Researching for a novel sends you down fascinating paths. Winding, overhung and with a thousand other paths leading off under the trees, some of these barely trodden ways have fired my inspiration in ways I could never have guessed at. My current wanderings have lured me into the land of British myths: goddesses and gods, brownies and black shuck, and now my garden feels full of Faerie.
I also feel slightly cheated that I was never told the stories of our native godesses. As a horse obssessed tomboy who excelled at archery and was never without a homemade spear, I would have loved all those towering female archetypes: feisty and free, tricksy and tough, wise and terrifying. So how can it be that I grew up surrounded by women just like those goddessess and yet most of the myths and stories I heard were about damsels in distress, or limp virgins too ineffectual to alter their destiny, and, of course, the wayward girls who broke the rules and ended up getting what the world thought they deserved. It goes without saying they were all young and beautiful….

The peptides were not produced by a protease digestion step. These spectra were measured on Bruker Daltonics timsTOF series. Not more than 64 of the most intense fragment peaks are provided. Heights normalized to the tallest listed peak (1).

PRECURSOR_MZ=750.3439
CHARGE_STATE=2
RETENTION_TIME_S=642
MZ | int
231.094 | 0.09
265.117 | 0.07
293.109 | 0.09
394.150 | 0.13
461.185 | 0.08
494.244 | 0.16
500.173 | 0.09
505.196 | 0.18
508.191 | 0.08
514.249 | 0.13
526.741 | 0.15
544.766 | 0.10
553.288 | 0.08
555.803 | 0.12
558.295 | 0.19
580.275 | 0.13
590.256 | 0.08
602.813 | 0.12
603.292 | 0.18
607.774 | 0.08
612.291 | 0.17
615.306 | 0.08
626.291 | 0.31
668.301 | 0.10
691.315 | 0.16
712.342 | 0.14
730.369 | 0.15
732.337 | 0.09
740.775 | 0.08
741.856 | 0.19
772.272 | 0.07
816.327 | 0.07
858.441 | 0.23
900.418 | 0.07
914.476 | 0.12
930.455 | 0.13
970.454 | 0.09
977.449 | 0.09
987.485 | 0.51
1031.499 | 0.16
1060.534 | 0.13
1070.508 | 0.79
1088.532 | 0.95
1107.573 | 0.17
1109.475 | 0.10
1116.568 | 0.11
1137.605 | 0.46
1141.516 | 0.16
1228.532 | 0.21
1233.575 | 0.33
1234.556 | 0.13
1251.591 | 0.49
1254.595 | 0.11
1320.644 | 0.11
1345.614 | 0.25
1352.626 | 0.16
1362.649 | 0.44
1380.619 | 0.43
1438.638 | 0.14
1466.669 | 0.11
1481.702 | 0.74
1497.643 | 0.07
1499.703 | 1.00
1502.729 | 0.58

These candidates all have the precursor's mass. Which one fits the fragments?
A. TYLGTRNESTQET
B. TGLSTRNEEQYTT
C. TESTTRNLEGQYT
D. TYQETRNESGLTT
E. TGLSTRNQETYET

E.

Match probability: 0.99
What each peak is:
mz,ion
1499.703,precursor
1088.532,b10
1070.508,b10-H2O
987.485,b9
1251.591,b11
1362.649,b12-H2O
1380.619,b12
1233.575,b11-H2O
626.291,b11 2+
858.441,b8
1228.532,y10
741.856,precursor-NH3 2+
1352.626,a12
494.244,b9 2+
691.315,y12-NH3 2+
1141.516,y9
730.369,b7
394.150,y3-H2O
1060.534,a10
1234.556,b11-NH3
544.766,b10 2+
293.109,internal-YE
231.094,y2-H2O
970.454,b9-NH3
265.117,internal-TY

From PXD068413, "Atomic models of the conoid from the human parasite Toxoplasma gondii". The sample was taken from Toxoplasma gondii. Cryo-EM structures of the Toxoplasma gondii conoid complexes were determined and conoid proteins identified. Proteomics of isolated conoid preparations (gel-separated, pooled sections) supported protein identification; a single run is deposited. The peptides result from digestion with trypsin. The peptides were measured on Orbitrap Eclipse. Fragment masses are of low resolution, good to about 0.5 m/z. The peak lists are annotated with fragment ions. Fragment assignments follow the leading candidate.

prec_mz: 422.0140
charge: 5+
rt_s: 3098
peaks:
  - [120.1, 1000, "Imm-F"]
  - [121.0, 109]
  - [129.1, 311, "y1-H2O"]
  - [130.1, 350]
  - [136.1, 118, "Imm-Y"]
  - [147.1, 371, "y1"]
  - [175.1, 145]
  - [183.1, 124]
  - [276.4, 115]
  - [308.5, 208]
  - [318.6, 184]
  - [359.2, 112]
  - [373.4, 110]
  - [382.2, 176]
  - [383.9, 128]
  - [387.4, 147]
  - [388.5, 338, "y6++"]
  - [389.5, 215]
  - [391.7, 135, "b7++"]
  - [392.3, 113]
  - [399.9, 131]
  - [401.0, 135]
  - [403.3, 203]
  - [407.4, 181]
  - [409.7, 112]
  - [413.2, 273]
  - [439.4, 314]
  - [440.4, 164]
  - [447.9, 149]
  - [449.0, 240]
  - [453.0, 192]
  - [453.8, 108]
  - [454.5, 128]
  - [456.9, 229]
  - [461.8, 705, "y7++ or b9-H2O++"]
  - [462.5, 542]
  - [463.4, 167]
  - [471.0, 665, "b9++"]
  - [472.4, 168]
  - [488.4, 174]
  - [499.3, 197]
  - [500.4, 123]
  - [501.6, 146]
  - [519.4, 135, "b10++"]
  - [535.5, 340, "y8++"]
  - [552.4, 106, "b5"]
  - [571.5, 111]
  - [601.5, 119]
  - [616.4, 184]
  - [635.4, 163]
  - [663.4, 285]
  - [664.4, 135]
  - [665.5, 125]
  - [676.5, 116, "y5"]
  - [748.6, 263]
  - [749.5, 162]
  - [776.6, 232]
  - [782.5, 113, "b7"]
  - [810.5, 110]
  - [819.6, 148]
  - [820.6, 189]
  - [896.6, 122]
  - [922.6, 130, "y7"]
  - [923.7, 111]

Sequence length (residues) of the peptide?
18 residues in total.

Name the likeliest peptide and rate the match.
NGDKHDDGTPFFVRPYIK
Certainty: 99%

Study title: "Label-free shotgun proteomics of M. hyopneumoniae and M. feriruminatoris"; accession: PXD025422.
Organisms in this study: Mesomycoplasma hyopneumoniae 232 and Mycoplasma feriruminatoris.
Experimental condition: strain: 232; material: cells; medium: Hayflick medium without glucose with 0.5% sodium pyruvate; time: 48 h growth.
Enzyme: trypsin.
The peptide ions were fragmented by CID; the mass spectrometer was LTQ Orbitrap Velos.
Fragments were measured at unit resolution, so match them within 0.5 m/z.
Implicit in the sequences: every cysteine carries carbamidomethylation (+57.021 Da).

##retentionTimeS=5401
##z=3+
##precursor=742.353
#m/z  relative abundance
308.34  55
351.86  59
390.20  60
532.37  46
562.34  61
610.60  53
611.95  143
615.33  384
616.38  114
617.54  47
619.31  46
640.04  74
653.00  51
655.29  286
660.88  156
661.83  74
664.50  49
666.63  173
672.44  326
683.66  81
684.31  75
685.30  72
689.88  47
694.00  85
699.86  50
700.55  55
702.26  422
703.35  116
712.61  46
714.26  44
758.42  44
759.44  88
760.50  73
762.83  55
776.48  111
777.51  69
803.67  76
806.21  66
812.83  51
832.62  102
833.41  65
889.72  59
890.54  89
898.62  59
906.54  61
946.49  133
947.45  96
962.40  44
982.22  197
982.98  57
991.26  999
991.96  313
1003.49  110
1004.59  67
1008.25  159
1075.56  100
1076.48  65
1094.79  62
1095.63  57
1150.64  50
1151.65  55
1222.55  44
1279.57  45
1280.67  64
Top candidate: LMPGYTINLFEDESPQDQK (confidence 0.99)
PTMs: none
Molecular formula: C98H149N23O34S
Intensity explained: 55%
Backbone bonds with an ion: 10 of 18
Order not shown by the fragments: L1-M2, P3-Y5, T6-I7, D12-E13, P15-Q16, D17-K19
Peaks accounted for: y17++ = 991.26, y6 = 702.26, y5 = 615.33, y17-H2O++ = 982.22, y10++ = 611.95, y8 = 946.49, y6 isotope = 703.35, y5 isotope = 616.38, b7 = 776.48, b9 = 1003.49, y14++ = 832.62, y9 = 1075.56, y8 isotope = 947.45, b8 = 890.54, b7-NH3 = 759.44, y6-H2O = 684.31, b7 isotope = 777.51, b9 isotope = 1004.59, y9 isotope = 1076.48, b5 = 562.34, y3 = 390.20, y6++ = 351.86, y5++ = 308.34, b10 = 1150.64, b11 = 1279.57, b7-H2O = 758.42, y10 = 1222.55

I must take some comfort that these myths live on, ready to be discovered and all you need to meet Elen of the Roads, Ana of the Wells, Rhiannon the horse goddess, and Arianrhod of the moon, is to take one of those wandering paths. They are there for us if we only know where to look, along with Herne, Bran and Gwyn ap Nudd with his gabriel hounds and wild hunt.
You might even find the Green Man is closer than you think!
- The Mabinogion.
- The Cauldron Born – Kristoffer Hughes.
- The White Goddess – Robert Graves.
- The Lore of the Land – Westwood and Simpson.
- Anything by Ronald Hutton!
- The Mists Of Avalon – Marion Zimmer Bradley.
- The Dark is Rising sequence – Susan Cooper.